breastfeeding (in the real world)

How to be a nursing mom and have a life, too

If you could spend your entire breastfeeding experience in an ergonomically correct rocking chair, wearing a spotless, flowing gown and staring adoringly at your placid little cherub in a soft-focus haze, you wouldn’t need this article. But just in case you’ll have to alternate those golden moments with such pesky intrusions as shopping, eating out, exercising or even working during the months to come, here’s the lowdown on several of breastfeeding’s more nettlesome issues.

What’s that? Up in the sky! You don’t need the brazenness of a “Baywatch” babe to breastfeed in front of others. Janet Tamaro, a lactation educator who wrote a breastfeeding manual, So That’s What They’re For! Breastfeeding Basics (Adams Media Corp.), is currently nursing her second daughter. Still, she says, “I admit I’m uncomfortable nursing in public.” Tamaro’s advice to the tentative: Practice in front of a mirror} You’ll have a chance to refine your nursing technique and see exactly how unrevealing it actually is. Start with a friendly crowd} Nursing among fellow moms at a postnatal exercise class is less daunting than, say, marching into a corporate boardroom and dropping your bra flaps. Wear the right thing} Skip dresses, buttoned fronts and zippered backs. Opt for shirts you can lift from the waist, or special nursing garb with clever slits and flaps. Enlist help} Says Tamaro, “In a pinch, I’ve had my husband point to the ceiling and say, ‘Look!’ That provides just enough of a distraction for me to get the baby latched on.”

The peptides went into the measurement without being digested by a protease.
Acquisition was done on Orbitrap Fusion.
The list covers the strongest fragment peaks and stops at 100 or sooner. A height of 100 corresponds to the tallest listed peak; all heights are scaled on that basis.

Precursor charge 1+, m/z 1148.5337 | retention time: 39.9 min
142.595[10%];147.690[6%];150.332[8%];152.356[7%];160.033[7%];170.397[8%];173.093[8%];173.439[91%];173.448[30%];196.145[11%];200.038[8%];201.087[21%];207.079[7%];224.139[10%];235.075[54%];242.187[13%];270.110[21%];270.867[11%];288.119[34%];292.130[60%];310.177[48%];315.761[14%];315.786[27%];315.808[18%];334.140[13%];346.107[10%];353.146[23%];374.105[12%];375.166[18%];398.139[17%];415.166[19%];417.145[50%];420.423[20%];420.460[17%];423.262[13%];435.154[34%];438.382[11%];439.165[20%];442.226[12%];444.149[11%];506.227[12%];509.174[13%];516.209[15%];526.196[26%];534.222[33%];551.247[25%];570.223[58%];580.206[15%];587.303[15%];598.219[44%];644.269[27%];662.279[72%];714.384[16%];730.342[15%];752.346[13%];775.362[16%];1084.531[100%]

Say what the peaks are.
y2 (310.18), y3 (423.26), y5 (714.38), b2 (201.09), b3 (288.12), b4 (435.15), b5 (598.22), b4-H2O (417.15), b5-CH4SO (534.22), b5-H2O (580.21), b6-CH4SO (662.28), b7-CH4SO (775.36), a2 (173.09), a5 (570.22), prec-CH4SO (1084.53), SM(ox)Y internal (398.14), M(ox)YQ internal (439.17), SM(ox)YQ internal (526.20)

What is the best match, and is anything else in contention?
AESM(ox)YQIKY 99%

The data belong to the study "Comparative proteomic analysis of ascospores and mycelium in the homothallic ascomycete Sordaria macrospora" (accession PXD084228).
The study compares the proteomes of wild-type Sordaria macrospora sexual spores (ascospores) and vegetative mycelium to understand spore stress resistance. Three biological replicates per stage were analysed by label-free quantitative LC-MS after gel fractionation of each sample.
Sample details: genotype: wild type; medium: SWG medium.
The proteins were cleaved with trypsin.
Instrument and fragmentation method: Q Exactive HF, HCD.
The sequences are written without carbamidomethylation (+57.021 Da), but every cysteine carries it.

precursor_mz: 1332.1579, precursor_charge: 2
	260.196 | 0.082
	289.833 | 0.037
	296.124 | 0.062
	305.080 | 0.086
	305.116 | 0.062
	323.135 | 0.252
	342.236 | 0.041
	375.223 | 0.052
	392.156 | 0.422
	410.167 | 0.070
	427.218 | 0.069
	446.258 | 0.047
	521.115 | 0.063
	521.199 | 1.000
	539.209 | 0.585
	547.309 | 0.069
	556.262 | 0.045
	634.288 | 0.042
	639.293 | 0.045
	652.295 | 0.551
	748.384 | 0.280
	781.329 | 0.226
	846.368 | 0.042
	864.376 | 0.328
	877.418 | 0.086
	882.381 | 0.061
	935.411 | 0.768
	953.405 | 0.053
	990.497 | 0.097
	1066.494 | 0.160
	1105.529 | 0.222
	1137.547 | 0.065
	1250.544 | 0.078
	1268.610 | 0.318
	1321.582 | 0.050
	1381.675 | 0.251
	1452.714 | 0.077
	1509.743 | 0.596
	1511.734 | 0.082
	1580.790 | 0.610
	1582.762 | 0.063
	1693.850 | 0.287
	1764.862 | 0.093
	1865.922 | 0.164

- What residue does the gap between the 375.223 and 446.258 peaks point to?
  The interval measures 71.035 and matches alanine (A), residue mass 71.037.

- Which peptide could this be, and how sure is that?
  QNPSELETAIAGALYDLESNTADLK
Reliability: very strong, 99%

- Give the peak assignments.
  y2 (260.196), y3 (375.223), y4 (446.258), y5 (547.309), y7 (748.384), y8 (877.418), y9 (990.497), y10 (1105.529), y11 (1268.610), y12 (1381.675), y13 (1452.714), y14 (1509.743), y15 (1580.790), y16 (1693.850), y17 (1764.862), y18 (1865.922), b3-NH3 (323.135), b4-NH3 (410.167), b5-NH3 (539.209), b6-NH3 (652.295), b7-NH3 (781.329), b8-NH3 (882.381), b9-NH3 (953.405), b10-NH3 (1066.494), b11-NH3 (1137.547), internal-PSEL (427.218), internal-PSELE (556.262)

What’s the expiration date? When it comes to storing breast milk, safe is always better than sorry. Although La Leche League guidelines say keeping it for 10 hours at room temperature (66°–72° F) is safe, cold storage is the best. “Breast milk is a lot more durable than we thought, but I don’t recommend leaving it out all day if you can avoid it,” says Linda Healow, R.N., I.B.C.L.C., a Billings, Mont., lactation consultant and La Leche League group leader. Covered, in the refrigerator, breast milk will safely keep for five to eight days. You can store it for two to three months in the freezer; just keep it toward the rear and bottom, where it’s coldest, and not in the door. Pump it up Your baby doesn’t need a bottle to thrive, but you might now and then. If you’re returning to work or just want an occasional break from nursing, a breast pump will help you integrate bottles into your breastfeeding routine. They come in a variety of sizes and styles: Inexpensive hand pumps ($25–$35) are fine for occasional use. Battery-operated pumps can work fine for an occasional bottle or a quick in-the-car pump, but for long-term, daily use, go for a small electric pump ($50–$200). Best bet for working moms: a bilateral electric pump ($125–$350) that empties both breasts in 10–12 minutes, leaving time on your lunch hour for, well, lunch. Afraid to commit? Most of the more expensive models are available for rent. Check with your local hospital or La Leche League branch for more info.

Working it out at work If smokers can sneak out of the office for cigarette breaks, surely nursing moms deserve time to pump their milk. That said, Tamaro observes, “I don’t know a lot of women who want to discuss pumping schedules with their male supervisors.” Her solution: Don’t tell — or at least don’t make a point of telling. Use your lunch hour or established break periods to pump, find a discreet location, and keep breaks short with the help of a high-efficiency bilateral pump. If pumping breaks become an issue, don’t lie. Offer to make up lost time or work while you pump. And if you’re lucky enough to have a sympathetic employer as well as breastfeeding co-workers, consider taking breaks together. “Pumping goes a lot faster when you have someone to talk to,” says Tamaro.